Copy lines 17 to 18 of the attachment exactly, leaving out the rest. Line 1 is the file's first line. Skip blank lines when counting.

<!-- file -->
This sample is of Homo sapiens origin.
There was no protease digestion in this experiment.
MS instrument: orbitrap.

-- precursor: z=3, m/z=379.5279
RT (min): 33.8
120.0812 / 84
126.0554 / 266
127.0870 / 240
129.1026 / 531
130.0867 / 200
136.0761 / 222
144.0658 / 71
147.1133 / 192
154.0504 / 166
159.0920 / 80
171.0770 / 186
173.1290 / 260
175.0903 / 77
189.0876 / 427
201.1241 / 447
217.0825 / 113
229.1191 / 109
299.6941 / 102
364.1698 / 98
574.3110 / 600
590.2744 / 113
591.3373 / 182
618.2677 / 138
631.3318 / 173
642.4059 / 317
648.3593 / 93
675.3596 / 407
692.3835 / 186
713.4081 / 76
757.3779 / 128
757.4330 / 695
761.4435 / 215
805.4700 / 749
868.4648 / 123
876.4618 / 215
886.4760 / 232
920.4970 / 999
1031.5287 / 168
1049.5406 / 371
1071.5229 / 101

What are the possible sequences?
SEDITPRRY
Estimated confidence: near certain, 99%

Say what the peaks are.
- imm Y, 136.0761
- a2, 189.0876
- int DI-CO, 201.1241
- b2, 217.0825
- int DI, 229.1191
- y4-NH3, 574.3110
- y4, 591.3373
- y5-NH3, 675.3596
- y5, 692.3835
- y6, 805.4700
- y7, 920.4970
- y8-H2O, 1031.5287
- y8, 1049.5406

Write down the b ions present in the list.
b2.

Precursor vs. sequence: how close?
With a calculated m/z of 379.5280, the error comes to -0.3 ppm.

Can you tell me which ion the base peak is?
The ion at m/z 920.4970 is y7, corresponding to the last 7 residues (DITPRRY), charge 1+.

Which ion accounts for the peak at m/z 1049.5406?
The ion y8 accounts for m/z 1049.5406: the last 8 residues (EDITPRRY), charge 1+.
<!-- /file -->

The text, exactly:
173.1290 / 260
175.0903 / 77